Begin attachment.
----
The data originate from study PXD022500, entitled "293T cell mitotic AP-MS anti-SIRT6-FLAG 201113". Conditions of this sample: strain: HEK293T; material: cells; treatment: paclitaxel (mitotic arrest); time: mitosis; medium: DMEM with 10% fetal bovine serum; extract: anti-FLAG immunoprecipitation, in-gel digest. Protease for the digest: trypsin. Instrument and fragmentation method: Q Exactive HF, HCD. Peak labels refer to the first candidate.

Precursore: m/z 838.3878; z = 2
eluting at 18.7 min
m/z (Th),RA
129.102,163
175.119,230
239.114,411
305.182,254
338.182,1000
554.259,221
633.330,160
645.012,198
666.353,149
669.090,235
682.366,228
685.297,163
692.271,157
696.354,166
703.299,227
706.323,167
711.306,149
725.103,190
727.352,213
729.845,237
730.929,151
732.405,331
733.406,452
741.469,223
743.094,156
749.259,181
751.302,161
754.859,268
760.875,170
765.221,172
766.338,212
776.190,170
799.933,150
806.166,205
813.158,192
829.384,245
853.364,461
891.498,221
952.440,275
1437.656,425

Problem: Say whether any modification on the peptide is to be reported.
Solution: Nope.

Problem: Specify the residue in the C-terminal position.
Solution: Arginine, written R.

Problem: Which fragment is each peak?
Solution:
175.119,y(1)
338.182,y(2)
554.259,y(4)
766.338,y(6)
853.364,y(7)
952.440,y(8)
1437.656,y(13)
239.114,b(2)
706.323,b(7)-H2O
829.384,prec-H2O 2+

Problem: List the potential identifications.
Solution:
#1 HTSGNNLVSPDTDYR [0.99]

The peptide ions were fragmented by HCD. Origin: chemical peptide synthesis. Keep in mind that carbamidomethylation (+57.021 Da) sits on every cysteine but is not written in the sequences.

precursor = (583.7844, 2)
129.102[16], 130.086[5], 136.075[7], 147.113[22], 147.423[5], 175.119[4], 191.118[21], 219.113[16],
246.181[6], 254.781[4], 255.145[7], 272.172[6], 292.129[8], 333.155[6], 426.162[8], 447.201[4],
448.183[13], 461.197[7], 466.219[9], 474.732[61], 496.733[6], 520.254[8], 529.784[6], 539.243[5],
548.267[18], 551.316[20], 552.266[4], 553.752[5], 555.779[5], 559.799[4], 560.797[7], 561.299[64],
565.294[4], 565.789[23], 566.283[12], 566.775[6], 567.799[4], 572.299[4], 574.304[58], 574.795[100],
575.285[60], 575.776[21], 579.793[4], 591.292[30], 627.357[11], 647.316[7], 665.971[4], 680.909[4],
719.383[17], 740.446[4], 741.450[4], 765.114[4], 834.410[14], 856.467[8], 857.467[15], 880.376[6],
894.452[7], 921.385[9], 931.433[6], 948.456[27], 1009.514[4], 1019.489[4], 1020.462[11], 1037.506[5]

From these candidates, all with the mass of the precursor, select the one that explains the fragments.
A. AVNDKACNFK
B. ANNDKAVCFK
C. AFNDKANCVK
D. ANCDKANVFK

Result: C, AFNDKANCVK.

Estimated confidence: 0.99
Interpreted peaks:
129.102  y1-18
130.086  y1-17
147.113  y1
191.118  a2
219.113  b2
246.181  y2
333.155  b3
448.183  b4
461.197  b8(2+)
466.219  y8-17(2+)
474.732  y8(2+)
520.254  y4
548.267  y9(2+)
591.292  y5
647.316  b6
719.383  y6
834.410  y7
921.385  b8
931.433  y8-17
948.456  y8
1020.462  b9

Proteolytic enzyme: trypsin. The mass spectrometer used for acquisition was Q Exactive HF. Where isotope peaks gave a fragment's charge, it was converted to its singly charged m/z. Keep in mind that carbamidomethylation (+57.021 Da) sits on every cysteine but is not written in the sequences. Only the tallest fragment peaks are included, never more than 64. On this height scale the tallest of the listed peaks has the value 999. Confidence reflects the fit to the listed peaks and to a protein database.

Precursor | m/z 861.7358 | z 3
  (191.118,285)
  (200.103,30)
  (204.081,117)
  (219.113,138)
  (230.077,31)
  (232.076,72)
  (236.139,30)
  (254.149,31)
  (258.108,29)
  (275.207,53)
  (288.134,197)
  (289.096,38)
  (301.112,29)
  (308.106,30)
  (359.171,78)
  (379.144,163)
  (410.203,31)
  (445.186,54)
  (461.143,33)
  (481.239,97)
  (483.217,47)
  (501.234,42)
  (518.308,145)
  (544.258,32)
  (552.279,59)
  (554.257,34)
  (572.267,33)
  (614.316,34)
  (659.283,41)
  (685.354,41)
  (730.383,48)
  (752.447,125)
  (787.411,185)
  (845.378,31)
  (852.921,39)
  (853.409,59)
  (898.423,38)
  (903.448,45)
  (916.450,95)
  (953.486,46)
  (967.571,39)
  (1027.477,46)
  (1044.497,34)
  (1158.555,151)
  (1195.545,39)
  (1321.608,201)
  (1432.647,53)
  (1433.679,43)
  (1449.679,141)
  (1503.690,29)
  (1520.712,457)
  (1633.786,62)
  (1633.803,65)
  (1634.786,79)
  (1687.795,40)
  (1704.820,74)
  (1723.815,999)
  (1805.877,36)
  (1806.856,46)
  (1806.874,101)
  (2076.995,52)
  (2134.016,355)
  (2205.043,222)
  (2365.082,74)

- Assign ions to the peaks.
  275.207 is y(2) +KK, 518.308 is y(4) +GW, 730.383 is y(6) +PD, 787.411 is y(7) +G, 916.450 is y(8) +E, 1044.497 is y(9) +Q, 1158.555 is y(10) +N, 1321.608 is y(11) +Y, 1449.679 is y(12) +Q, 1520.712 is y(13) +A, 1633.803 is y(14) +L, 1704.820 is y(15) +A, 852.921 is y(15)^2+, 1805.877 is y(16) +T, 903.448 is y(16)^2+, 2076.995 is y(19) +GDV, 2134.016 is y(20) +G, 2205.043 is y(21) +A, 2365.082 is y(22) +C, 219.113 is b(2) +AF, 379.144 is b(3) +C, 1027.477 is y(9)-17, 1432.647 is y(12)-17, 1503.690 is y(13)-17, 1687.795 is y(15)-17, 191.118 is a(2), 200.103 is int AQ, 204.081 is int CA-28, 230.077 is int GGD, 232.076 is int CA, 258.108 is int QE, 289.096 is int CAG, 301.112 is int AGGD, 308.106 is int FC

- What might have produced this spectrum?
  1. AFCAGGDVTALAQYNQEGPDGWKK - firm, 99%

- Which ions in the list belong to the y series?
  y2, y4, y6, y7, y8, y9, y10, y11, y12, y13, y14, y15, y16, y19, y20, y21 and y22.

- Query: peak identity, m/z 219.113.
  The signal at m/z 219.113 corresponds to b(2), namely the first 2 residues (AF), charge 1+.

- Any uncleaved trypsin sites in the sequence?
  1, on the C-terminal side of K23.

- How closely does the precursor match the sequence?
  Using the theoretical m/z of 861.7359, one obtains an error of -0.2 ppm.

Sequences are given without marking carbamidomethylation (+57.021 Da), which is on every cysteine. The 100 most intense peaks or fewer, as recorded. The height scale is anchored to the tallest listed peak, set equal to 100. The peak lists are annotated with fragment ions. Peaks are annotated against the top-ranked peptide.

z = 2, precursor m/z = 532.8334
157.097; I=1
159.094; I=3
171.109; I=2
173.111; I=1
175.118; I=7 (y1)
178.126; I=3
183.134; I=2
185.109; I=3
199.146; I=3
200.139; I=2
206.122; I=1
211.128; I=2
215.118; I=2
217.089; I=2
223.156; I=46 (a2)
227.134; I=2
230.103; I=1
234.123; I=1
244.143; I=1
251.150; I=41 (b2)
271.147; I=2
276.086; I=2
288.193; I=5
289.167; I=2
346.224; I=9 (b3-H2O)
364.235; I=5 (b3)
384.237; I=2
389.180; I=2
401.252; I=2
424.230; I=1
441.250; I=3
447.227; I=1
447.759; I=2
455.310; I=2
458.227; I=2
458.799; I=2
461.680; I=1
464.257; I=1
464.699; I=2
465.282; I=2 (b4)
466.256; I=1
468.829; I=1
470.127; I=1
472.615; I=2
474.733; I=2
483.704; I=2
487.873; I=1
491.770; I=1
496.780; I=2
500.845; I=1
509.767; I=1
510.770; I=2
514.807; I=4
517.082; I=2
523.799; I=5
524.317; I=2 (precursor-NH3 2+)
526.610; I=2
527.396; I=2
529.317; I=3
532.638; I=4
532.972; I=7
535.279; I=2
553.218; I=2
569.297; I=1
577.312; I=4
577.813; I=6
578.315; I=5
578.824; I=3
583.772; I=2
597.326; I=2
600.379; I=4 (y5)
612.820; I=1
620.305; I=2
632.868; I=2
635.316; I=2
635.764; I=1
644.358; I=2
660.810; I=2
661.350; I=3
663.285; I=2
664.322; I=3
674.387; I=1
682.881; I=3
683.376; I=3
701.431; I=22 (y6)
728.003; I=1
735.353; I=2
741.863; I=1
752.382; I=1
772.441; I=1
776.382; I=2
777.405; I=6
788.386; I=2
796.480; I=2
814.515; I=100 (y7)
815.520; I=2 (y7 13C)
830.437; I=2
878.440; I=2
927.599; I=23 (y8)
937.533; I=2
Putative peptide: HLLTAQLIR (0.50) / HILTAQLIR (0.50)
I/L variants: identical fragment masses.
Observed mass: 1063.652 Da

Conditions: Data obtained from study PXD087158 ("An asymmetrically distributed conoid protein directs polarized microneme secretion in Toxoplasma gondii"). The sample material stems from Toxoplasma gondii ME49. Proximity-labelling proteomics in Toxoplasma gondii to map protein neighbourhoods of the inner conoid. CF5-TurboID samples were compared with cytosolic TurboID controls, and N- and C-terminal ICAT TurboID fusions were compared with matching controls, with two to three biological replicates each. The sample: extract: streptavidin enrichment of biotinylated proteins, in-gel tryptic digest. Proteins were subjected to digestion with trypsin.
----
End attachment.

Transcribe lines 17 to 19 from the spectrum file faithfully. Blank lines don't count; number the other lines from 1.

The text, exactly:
692.271,157
696.354,166
703.299,227